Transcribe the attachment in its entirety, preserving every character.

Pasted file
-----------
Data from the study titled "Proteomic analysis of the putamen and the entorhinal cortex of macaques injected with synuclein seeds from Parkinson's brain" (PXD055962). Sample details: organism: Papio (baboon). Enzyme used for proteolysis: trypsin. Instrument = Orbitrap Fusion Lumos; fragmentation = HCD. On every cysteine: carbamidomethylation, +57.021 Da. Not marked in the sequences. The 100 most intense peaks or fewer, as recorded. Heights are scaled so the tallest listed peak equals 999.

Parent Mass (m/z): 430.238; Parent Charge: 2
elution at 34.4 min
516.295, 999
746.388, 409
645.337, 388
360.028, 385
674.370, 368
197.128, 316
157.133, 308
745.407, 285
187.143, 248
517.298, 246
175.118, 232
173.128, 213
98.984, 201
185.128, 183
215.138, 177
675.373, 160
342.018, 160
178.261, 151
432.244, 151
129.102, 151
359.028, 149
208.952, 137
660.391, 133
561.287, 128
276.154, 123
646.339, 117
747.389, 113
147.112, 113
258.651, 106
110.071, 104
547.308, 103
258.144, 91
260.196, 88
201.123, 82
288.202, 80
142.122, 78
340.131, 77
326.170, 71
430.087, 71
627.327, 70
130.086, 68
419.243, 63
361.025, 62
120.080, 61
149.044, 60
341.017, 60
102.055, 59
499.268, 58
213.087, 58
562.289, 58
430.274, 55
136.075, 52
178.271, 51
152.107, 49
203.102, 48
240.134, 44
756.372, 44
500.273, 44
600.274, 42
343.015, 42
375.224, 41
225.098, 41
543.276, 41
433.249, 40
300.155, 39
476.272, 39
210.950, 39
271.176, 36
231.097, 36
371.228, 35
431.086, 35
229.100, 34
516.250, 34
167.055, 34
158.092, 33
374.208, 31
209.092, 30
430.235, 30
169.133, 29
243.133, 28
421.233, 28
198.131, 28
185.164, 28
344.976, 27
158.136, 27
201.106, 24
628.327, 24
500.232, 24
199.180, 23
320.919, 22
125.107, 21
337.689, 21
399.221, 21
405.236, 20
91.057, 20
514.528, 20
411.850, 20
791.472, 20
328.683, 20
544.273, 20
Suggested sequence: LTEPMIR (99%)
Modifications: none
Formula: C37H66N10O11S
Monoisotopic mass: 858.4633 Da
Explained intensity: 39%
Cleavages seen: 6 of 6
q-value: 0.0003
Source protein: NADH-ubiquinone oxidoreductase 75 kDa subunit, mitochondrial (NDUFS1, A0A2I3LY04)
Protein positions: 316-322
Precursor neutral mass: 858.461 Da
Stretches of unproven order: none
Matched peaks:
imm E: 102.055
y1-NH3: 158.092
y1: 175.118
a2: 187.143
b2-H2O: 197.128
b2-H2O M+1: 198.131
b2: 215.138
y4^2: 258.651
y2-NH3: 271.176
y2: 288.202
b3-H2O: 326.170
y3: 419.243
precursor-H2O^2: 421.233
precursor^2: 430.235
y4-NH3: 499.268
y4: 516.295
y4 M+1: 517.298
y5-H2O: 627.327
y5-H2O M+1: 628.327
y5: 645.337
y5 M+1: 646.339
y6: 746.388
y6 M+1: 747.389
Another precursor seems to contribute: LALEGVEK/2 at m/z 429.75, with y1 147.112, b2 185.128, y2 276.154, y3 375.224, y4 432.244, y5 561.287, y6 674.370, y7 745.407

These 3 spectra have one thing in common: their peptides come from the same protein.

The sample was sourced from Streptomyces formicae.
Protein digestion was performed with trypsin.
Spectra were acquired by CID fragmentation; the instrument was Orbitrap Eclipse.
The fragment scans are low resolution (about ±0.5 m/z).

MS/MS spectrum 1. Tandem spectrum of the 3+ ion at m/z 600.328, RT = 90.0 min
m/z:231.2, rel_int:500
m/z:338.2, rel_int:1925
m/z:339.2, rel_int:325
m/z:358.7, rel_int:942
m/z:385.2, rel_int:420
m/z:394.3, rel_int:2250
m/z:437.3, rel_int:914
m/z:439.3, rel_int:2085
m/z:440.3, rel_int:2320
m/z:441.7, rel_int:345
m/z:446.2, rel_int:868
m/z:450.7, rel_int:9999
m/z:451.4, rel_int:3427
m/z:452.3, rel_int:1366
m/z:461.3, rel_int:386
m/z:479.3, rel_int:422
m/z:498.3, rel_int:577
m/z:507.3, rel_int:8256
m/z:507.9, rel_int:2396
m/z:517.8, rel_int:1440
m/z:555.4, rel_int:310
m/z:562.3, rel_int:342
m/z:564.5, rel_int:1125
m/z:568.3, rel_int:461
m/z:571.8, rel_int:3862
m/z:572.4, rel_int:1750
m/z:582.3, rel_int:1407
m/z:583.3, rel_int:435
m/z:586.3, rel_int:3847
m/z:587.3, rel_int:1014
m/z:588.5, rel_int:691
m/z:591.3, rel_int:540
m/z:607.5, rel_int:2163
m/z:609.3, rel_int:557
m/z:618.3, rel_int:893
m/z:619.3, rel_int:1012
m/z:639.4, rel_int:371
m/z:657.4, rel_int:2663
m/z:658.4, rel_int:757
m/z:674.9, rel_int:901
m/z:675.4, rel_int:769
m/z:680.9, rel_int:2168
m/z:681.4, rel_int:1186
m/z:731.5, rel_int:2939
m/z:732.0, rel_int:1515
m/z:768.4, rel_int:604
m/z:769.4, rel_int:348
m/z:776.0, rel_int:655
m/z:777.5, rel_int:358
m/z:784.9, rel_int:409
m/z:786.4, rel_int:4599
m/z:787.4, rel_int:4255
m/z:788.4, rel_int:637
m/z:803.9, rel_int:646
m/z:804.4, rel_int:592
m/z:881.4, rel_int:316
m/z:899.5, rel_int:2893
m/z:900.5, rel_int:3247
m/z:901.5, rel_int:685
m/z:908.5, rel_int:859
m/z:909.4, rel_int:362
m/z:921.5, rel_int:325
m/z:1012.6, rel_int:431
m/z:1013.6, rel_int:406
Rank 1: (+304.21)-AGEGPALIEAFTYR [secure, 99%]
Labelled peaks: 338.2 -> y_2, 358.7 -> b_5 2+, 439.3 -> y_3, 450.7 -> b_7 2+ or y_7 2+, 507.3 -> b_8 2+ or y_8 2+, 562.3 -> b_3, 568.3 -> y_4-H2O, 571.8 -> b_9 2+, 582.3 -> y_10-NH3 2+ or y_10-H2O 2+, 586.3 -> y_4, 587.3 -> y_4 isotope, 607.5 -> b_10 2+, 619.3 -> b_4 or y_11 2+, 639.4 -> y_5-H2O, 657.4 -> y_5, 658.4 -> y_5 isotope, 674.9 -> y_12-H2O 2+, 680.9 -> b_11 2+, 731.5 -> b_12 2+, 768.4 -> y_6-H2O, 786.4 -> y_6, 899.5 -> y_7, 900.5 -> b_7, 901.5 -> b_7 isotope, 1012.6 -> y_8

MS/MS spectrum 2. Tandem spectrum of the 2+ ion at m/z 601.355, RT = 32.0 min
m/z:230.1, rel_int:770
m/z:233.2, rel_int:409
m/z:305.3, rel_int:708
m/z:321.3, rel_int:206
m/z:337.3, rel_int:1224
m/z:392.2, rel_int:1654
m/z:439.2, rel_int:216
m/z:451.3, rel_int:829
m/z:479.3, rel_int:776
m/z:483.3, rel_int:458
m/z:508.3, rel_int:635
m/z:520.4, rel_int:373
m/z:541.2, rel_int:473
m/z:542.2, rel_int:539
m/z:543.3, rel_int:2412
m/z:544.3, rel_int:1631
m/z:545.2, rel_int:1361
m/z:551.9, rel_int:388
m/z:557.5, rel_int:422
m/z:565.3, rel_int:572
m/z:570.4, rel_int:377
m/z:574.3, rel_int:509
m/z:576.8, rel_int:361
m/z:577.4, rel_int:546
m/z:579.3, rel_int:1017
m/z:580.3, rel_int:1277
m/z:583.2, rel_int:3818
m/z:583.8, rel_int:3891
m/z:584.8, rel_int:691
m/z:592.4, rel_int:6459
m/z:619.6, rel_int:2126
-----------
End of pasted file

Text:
Data from the study titled "Proteomic analysis of the putamen and the entorhinal cortex of macaques injected with synuclein seeds from Parkinson's brain" (PXD055962). Sample details: organism: Papio (baboon). Enzyme used for proteolysis: trypsin. Instrument = Orbitrap Fusion Lumos; fragmentation = HCD. On every cysteine: carbamidomethylation, +57.021 Da. Not marked in the sequences. The 100 most intense peaks or fewer, as recorded. Heights are scaled so the tallest listed peak equals 999.

Parent Mass (m/z): 430.238; Parent Charge: 2
elution at 34.4 min
516.295, 999
746.388, 409
645.337, 388
360.028, 385
674.370, 368
197.128, 316
157.133, 308
745.407, 285
187.143, 248
517.298, 246
175.118, 232
173.128, 213
98.984, 201
185.128, 183
215.138, 177
675.373, 160
342.018, 160
178.261, 151
432.244, 151
129.102, 151
359.028, 149
208.952, 137
660.391, 133
561.287, 128
276.154, 123
646.339, 117
747.389, 113
147.112, 113
258.651, 106
110.071, 104
547.308, 103
258.144, 91
260.196, 88
201.123, 82
288.202, 80
142.122, 78
340.131, 77
326.170, 71
430.087, 71
627.327, 70
130.086, 68
419.243, 63
361.025, 62
120.080, 61
149.044, 60
341.017, 60
102.055, 59
499.268, 58
213.087, 58
562.289, 58
430.274, 55
136.075, 52
178.271, 51
152.107, 49
203.102, 48
240.134, 44
756.372, 44
500.273, 44
600.274, 42
343.015, 42
375.224, 41
225.098, 41
543.276, 41
433.249, 40
300.155, 39
476.272, 39
210.950, 39
271.176, 36
231.097, 36
371.228, 35
431.086, 35
229.100, 34
516.250, 34
167.055, 34
158.092, 33
374.208, 31
209.092, 30
430.235, 30
169.133, 29
243.133, 28
421.233, 28
198.131, 28
185.164, 28
344.976, 27
158.136, 27
201.106, 24
628.327, 24
500.232, 24
199.180, 23
320.919, 22
125.107, 21
337.689, 21
399.221, 21
405.236, 20
91.057, 20
514.528, 20
411.850, 20
791.472, 20
328.683, 20
544.273, 20
Suggested sequence: LTEPMIR (99%)
Modifications: none
Formula: C37H66N10O11S
Monoisotopic mass: 858.4633 Da
Explained intensity: 39%
Cleavages seen: 6 of 6
q-value: 0.0003
Source protein: NADH-ubiquinone oxidoreductase 75 kDa subunit, mitochondrial (NDUFS1, A0A2I3LY04)
Protein positions: 316-322
Precursor neutral mass: 858.461 Da
Stretches of unproven order: none
Matched peaks:
imm E: 102.055
y1-NH3: 158.092
y1: 175.118
a2: 187.143
b2-H2O: 197.128
b2-H2O M+1: 198.131
b2: 215.138
y4^2: 258.651
y2-NH3: 271.176
y2: 288.202
b3-H2O: 326.170
y3: 419.243
precursor-H2O^2: 421.233
precursor^2: 430.235
y4-NH3: 499.268
y4: 516.295
y4 M+1: 517.298
y5-H2O: 627.327
y5-H2O M+1: 628.327
y5: 645.337
y5 M+1: 646.339
y6: 746.388
y6 M+1: 747.389
Another precursor seems to contribute: LALEGVEK/2 at m/z 429.75, with y1 147.112, b2 185.128, y2 276.154, y3 375.224, y4 432.244, y5 561.287, y6 674.370, y7 745.407

These 3 spectra have one thing in common: their peptides come from the same protein.

The sample was sourced from Streptomyces formicae.
Protein digestion was performed with trypsin.
Spectra were acquired by CID fragmentation; the instrument was Orbitrap Eclipse.
The fragment scans are low resolution (about ±0.5 m/z).

MS/MS spectrum 1. Tandem spectrum of the 3+ ion at m/z 600.328, RT = 90.0 min
m/z:231.2, rel_int:500
m/z:338.2, rel_int:1925
m/z:339.2, rel_int:325
m/z:358.7, rel_int:942
m/z:385.2, rel_int:420
m/z:394.3, rel_int:2250
m/z:437.3, rel_int:914
m/z:439.3, rel_int:2085
m/z:440.3, rel_int:2320
m/z:441.7, rel_int:345
m/z:446.2, rel_int:868
m/z:450.7, rel_int:9999
m/z:451.4, rel_int:3427
m/z:452.3, rel_int:1366
m/z:461.3, rel_int:386
m/z:479.3, rel_int:422
m/z:498.3, rel_int:577
m/z:507.3, rel_int:8256
m/z:507.9, rel_int:2396
m/z:517.8, rel_int:1440
m/z:555.4, rel_int:310
m/z:562.3, rel_int:342
m/z:564.5, rel_int:1125
m/z:568.3, rel_int:461
m/z:571.8, rel_int:3862
m/z:572.4, rel_int:1750
m/z:582.3, rel_int:1407
m/z:583.3, rel_int:435
m/z:586.3, rel_int:3847
m/z:587.3, rel_int:1014
m/z:588.5, rel_int:691
m/z:591.3, rel_int:540
m/z:607.5, rel_int:2163
m/z:609.3, rel_int:557
m/z:618.3, rel_int:893
m/z:619.3, rel_int:1012
m/z:639.4, rel_int:371
m/z:657.4, rel_int:2663
m/z:658.4, rel_int:757
m/z:674.9, rel_int:901
m/z:675.4, rel_int:769
m/z:680.9, rel_int:2168
m/z:681.4, rel_int:1186
m/z:731.5, rel_int:2939
m/z:732.0, rel_int:1515
m/z:768.4, rel_int:604
m/z:769.4, rel_int:348
m/z:776.0, rel_int:655
m/z:777.5, rel_int:358
m/z:784.9, rel_int:409
m/z:786.4, rel_int:4599
m/z:787.4, rel_int:4255
m/z:788.4, rel_int:637
m/z:803.9, rel_int:646
m/z:804.4, rel_int:592
m/z:881.4, rel_int:316
m/z:899.5, rel_int:2893
m/z:900.5, rel_int:3247
m/z:901.5, rel_int:685
m/z:908.5, rel_int:859
m/z:909.4, rel_int:362
m/z:921.5, rel_int:325
m/z:1012.6, rel_int:431
m/z:1013.6, rel_int:406
Rank 1: (+304.21)-AGEGPALIEAFTYR [secure, 99%]
Labelled peaks: 338.2 -> y_2, 358.7 -> b_5 2+, 439.3 -> y_3, 450.7 -> b_7 2+ or y_7 2+, 507.3 -> b_8 2+ or y_8 2+, 562.3 -> b_3, 568.3 -> y_4-H2O, 571.8 -> b_9 2+, 582.3 -> y_10-NH3 2+ or y_10-H2O 2+, 586.3 -> y_4, 587.3 -> y_4 isotope, 607.5 -> b_10 2+, 619.3 -> b_4 or y_11 2+, 639.4 -> y_5-H2O, 657.4 -> y_5, 658.4 -> y_5 isotope, 674.9 -> y_12-H2O 2+, 680.9 -> b_11 2+, 731.5 -> b_12 2+, 768.4 -> y_6-H2O, 786.4 -> y_6, 899.5 -> y_7, 900.5 -> b_7, 901.5 -> b_7 isotope, 1012.6 -> y_8

MS/MS spectrum 2. Tandem spectrum of the 2+ ion at m/z 601.355, RT = 32.0 min
m/z:230.1, rel_int:770
m/z:233.2, rel_int:409
m/z:305.3, rel_int:708
m/z:321.3, rel_int:206
m/z:337.3, rel_int:1224
m/z:392.2, rel_int:1654
m/z:439.2, rel_int:216
m/z:451.3, rel_int:829
m/z:479.3, rel_int:776
m/z:483.3, rel_int:458
m/z:508.3, rel_int:635
m/z:520.4, rel_int:373
m/z:541.2, rel_int:473
m/z:542.2, rel_int:539
m/z:543.3, rel_int:2412
m/z:544.3, rel_int:1631
m/z:545.2, rel_int:1361
m/z:551.9, rel_int:388
m/z:557.5, rel_int:422
m/z:565.3, rel_int:572
m/z:570.4, rel_int:377
m/z:574.3, rel_int:509
m/z:576.8, rel_int:361
m/z:577.4, rel_int:546
m/z:579.3, rel_int:1017
m/z:580.3, rel_int:1277
m/z:583.2, rel_int:3818
m/z:583.8, rel_int:3891
m/z:584.8, rel_int:691
m/z:592.4, rel_int:6459
m/z:619.6, rel_int:2126